It is thus small wonder that the company’s R&D investment continues to exceed its peers', and has increased 250 percent in the last five years, to the 2007 total of $45 million (USD) (and $200 million cumulatively over the last five years). During these years, Manhattan has grown to meet the needs of its more than 1,200 global customers by employing 2,000 people in 10 offices on four continents, with $337 million (USD) in revenue in 2007 and 2008. With the exits of the erstwhile market co-leader EXE Technologies in 2003 and Catalyst International in 2004, Manhattan Associates has since been the SCM company to beat.

Trying to beat Manhattan has been  the privately-held competitor RedPrairie Corporation. The company has always been a respected SCE player with equivalent products, but many times smaller (and thus less visible) than publicly held Manhattan Associates. For its part, JDA Software, prior to its blockbuster acquisition of Manugistics in 2006, was a juggernaut in the retail SCM space but plagued with obscurity.

This obscurity was in great part due to JDA's protracted disinterest in engaging in sharing its strategy with the market influencers and with a hodgepodge of point solutions on disparate technologies and with no coherent vision and strategy. For more details on the pre-Manugistics JDA, see TEC’s six-part series from 2004 entitled “JDA Portfolio: For the Retail Industry.”

The Turning Tides of 2008/9

Well, what a difference a few years can make. Based on recent quarterly reports, JDA Software and RedPrairie are still growing in a difficult environment, while Manhattan has been stagnating.

Let me reiterate here that Manhattan Associates is still a well-run company (with no debt), but has been somewhat hurting lately in terms of declining revenues. Still, it is a profitable company that is generating cash (currently at $90 million) due to prudent cost-cutting moves (including recent layoffs of about 10 percent of its global workforce) and in spite of its continued hefty R&D expenditures.

The company is almost done with service-oriented architecture (SOA)-enabling its functional modules and putting them on the underlying Java-based process platform. Namely, 22 out of 25 total modules can run on Manhattan Supply Chain Process Platform (SCPP) (the two mature IBM System i-based WMS products will not go on the platform anyway).

The above-mentioned DOM capabilities are the lynchpin that ties planning and execution together. The platform has a business rules engine, Eclipse-based supply chain process modeling capabilities, and a workflow engine. I was pleasantly surprised and impressed to learn of these capabilities that are along the lines of leading BPM offerings, as described in my recent “The Wizardry of Business Process Management” series.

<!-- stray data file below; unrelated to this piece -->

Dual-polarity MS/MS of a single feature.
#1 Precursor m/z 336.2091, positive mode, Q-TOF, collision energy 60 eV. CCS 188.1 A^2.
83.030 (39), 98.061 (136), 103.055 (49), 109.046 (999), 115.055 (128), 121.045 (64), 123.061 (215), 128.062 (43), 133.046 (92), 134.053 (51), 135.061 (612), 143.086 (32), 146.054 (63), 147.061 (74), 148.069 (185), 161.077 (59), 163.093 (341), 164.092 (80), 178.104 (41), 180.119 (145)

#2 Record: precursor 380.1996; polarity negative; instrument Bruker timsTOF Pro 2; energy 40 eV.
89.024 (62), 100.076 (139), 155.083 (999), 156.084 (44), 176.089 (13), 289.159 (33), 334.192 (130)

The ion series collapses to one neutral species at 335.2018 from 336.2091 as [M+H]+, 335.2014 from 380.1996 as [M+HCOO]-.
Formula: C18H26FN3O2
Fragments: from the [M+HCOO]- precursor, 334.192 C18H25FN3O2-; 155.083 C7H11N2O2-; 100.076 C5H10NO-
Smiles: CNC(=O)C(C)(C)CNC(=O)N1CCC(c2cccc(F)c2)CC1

Still, in an amazing reversal of fortunes, RedPrairie might even overtake Manhattan in terms of booked revenues this coming fiscal year or so, while JDA has long done that after assimilating Manugistics--with $390 million (USD) in revenue in 2008. We should note here a substantial difference between RedPrairie’s booked revenue figures and Manhattan’s recognized revenues in accordance with Generally Accepted Accounting Principles (GAAP).

Namely, in the software industry, accounting rules limit a vendor's ability to recognize revenue for software that is not completely implemented. This is especially true if any modifications are involved. Therefore, revenues typically lag bookings by two to four quarters from when the deal is signed.

Bookings are good indications of future revenue streams, but current revenue is a much more conservative look at the vendor’s results as required by GAAP. Regardless of the exact revenue figure, the mere notion of RedPrairie becoming even as large as Manhattan seemed like science fiction only a few years back.

Part 2 of this blog series will talk about RedPrairie’s genesis and try to explain the differing fortunes of the two archrivals. In the meantime, your comments and feedback with regard to the opinions and assertions expressed thus far are welcome. What are your experiences with any of the vendors and their SCM solutions mentioned in the article?